The cytolytic activity of many proteins is frequently related to the presence of amphiphilic α-helices displaying cationic sites (basic residues) flanked by hydrophobic surfaces that induce monomer aggregates able to form pores [44, 46].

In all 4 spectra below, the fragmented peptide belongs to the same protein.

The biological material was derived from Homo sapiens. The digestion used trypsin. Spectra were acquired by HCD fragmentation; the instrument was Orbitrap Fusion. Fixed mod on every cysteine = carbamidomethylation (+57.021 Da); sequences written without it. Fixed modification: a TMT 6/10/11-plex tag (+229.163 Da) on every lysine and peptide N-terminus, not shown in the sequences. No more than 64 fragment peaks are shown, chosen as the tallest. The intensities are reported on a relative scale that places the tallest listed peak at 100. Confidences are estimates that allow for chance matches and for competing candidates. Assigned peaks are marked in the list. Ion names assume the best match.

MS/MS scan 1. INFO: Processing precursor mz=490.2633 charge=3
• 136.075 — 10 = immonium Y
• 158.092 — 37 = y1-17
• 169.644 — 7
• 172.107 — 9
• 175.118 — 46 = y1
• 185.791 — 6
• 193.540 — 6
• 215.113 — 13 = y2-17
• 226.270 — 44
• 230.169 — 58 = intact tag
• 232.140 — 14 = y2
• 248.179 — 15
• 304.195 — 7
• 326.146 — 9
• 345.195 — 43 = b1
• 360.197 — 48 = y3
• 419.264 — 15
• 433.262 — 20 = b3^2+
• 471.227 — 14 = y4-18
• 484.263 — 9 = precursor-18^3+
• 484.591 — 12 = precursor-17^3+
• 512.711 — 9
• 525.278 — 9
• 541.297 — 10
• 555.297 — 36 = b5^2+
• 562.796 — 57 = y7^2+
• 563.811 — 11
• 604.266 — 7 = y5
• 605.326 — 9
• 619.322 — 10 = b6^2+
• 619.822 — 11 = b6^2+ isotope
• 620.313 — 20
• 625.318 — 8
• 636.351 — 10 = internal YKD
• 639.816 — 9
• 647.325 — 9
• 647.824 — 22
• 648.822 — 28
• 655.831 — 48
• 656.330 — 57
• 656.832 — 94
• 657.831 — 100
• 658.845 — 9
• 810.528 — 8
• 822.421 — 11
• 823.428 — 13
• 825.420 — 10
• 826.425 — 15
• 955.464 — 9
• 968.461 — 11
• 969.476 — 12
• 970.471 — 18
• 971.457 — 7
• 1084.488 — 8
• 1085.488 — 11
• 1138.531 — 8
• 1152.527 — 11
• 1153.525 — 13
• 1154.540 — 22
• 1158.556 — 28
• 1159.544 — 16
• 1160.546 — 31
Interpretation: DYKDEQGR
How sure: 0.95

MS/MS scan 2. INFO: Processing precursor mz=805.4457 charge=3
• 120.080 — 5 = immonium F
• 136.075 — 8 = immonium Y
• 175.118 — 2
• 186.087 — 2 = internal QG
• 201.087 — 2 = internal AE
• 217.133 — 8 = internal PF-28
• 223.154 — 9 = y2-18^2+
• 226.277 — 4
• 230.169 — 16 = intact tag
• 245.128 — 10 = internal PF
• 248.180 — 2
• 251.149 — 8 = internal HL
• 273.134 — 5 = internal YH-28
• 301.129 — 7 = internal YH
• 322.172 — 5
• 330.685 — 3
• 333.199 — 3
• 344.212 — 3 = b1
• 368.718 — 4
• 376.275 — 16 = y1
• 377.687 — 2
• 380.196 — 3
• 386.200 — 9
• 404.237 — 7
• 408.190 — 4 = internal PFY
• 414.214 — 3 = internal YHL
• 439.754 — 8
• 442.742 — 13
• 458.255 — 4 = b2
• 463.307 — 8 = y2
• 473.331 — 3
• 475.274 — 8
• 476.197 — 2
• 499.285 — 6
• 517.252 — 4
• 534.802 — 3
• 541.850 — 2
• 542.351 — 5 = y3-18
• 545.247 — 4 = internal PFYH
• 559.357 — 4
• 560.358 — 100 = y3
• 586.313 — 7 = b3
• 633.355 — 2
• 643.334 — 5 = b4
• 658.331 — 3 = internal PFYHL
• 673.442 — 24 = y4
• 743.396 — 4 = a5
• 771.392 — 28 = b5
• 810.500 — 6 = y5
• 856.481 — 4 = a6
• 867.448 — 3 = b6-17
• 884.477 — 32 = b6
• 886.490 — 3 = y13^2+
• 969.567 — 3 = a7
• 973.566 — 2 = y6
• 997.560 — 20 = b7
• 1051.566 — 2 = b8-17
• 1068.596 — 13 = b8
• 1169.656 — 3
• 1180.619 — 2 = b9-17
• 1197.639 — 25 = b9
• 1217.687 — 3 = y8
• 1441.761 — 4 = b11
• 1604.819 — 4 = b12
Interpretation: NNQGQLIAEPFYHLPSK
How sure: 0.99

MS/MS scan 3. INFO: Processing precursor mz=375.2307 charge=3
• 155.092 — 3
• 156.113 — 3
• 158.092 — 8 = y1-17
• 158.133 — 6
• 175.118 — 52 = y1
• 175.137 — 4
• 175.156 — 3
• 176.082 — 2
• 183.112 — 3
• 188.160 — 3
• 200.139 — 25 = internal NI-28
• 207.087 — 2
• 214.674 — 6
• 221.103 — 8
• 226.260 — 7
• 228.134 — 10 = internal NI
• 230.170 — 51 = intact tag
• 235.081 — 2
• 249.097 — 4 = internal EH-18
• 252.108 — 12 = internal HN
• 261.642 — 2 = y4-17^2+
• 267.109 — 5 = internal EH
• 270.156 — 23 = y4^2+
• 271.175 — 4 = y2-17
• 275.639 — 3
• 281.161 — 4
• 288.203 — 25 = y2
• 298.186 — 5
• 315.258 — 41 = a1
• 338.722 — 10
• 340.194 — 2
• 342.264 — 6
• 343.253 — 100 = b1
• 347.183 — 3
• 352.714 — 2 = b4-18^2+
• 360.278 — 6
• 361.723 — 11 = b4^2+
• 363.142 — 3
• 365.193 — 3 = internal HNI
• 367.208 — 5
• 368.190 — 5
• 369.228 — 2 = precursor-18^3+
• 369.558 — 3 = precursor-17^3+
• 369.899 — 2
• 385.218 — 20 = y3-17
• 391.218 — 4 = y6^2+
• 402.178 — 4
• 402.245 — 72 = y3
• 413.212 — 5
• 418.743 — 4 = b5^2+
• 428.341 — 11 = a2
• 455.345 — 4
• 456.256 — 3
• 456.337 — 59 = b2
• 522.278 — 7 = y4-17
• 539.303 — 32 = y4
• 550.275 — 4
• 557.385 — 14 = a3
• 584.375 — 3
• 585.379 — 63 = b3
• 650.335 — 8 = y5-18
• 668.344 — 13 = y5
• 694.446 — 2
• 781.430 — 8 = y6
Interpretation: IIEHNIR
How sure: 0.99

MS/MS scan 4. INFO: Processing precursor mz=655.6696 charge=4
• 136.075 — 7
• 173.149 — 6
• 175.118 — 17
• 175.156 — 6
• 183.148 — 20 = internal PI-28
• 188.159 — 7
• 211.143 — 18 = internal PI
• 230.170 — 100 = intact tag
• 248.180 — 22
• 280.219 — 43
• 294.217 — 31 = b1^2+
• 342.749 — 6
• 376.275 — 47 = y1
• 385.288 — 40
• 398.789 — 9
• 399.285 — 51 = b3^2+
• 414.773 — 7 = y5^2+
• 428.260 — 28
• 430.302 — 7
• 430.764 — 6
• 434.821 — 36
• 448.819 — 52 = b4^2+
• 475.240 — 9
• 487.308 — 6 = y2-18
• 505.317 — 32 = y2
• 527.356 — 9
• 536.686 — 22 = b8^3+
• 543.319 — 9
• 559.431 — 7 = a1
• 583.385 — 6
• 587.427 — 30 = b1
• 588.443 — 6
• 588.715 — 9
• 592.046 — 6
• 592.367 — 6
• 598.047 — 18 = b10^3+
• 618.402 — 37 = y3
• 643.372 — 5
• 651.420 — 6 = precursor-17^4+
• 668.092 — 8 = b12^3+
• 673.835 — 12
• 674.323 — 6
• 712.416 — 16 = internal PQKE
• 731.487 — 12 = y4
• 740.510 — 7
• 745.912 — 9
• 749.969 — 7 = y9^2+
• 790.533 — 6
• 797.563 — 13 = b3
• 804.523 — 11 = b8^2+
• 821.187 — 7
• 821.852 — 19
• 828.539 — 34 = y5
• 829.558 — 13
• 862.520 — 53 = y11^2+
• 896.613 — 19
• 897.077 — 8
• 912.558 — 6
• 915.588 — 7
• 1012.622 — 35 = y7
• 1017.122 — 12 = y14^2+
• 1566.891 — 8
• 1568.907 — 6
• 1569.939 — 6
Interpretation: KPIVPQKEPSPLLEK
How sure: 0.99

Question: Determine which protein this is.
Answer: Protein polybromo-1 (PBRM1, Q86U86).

The prediction of secondary structures in Sp-CTxs (PSIPRED) posits the presence of five amphiphilic α-helices with a minimum size of 20 amino-acid residues (three in α- and two in β-subunit). Applying the “Edmunson Wheel” diagram, some predicted helixes exhibited cytolytic potential, as the hydrophobic portion is concentrated opposite to the hydrophilic side, revealing its amphiphilicity (Fig. 4). For instance, one amphiphilic α-helix was predicted between Gln266 and Asp292 in Sp-CTx-α and the diagram design shows the final 18 residues starting with Ile275 that supports the potential of this domain, as shown in Fig. 4a with the upper hydrophobic residues (Leu282, Ile275, Ala286, Leu279 and Leu290). Interestingly, the N-terminal of this helix is flanked by a region that contains basic residues (Arg270, Lys271 and His273), providing the cationic site common to proteins displaying cytolytic activity. Another α-helix with cytolytic potential was predicted between Cys300 and Val317 in Sp-CTx-β. The presence of amphiphilic residues Ser294 and His311 and the N-terminal flanking residues Lys302, Lys303, Lys304 and Lys306 support the cytolytic feature assigned to this domain (Fig. 4b).